FIG. 3 illustrates an alternative embodiment of the race gate 10 wherein the transmitter 62 and the receiver 64 are operatively associated with one another mechanically. FIG. 4 illustrates another alternative embodiment of the race gate 10 wherein the transmitter 62 and the receiver 64 are operatively associated with one another by wire.

Operatively associated, as used herein, refers to two or more devices working with one another. Devices may be operatively associated mechanically, by wire, or wirelessly.

FIG. 5 illustrates an alternative embodiment of the present invention wherein two race gates 10 may be operatively associated to one another. FIG. 5 illustrates an embodiment of the present invention wherein two race gates 10 may be operatively associated via a wire connector 78. In another embodiment, two or more race gates 10 may be operatively associated by mechanical connection. In yet another embodiment, two or more race gates 10 may be operatively associated by wireless connection. Race gates which are operatively connected may respond simultaneously or nearly simultaneously to a start signal received to activate the release mechanism and move the start gate from the start position to the finish position.

Master race gate, as used herein, refers to a race gate which is operatively associated with a plurality of race gates. In one embodiment, the master race gate may be a race gate whose controller is operatively associated with a user's transmitter. In another embodiment, the master race gate may be the race gate to which a slave race gates respond to.

Slave race gate, as used herein, refers to a race gate operatively associated with a master race gate. The slave race gate may be a gate whose controller is operatively associated with a master race gate's controller. The slave race gate may respond to a master slave gate's signal.

The present invention may be embodied in other forms without departing from the spirit and the essential attributes thereof, and, accordingly, reference should be made to the appended claims, rather than to the forgoing specification, as indicated in the scope of the invention.

Patent Citations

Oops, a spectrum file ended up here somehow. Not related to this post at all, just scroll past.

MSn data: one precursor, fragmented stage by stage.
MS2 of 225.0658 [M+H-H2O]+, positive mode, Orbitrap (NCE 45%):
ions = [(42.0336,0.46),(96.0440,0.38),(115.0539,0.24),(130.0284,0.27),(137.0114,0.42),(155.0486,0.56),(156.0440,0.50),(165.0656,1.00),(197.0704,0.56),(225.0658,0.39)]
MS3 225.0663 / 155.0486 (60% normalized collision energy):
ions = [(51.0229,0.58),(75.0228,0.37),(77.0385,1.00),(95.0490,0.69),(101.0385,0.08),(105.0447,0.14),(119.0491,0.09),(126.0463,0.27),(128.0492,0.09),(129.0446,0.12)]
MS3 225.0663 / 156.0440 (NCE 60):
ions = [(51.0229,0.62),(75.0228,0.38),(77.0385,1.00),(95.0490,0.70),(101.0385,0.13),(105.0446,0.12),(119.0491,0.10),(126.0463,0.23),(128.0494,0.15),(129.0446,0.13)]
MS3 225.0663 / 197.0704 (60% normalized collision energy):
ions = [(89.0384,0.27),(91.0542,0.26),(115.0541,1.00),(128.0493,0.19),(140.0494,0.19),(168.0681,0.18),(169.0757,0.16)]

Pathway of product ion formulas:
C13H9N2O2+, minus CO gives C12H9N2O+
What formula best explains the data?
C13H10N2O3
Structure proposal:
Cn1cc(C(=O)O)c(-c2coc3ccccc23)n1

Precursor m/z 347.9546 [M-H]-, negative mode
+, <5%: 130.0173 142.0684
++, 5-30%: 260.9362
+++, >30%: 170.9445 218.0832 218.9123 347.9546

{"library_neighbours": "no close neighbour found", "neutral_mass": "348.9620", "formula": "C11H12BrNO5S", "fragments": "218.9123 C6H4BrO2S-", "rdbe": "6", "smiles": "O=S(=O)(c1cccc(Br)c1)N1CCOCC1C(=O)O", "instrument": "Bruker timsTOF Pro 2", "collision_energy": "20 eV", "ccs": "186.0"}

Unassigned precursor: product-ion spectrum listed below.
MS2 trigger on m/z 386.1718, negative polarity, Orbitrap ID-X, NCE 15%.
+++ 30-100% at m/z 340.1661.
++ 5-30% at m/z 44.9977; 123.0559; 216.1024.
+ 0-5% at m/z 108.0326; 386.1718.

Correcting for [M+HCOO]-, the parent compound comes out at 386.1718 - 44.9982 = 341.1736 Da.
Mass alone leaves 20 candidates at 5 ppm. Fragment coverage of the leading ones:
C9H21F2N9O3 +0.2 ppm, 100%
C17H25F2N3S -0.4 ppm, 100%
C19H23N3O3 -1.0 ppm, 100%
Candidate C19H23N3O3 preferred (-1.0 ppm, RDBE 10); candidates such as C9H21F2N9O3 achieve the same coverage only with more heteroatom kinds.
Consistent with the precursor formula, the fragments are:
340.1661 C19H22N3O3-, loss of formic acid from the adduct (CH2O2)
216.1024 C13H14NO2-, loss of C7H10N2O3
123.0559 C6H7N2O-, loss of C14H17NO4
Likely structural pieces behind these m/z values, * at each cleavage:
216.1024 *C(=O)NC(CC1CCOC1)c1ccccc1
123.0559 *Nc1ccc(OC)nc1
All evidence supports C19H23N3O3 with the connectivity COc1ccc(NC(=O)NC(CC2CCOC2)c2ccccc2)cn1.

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US3849936 *Mar 12, 1973Nov 26, 1974Geraci VParking stall barrier
US3994491Jun 2, 1975Nov 30, 1976Lawrence L. MascotteStarter gate
US4134230Apr 4, 1977Jan 16, 1979Roy Richard MMotorcycle racing starting gate
US4367975 *Apr 20, 1981Jan 11, 1983Controlec LimitedTraffic barriers
US5466088 *Jan 24, 1994Nov 14, 1995Nasatka; Ralph G.Vehicle barrier having a pivotal vehicle barricade and a cooperating pivotal signal barrier
US7477133 *Jul 23, 2004Jan 13, 2009Jafar Abdulla AbdulkaderStarting gate and timing device
US7665929 *Apr 25, 2007Feb 23, 2010Prostuff LlcStarting gate for BMX and mountain bike racing
US20050069383May 10, 2004Mar 31, 2005James GundersonMotocross portable starting gate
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US20050275364Nov 15, 2004Dec 15, 2005The Chamberlain Group, Inc.Automatic gate operator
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US20080222960 *Mar 14, 2007Sep 18, 2008Gary WilliamsPortable start gate assembly
Classifications
U.S. Classification404/6, 49/49
International ClassificationE01F13/04
Cooperative ClassificationA63K3/02
European ClassificationA63K3/02
Legal Events
DateCodeEventDescription
Jun 3, 2014FPAYFee payment
Year of fee payment: 4
Feb 13, 2007ASAssignment
Owner name: BISS PRODUCT DEVELOPMENT LLC, NORTH CAROLINA
Free format text: ASSIGNMENT OF ASSIGNORS INTEREST;ASSIGNORS:BURRY, JAMES M.;SEYMOUR, DANIEL R.;REEL/FRAME:018882/0876
Effective date: 20070212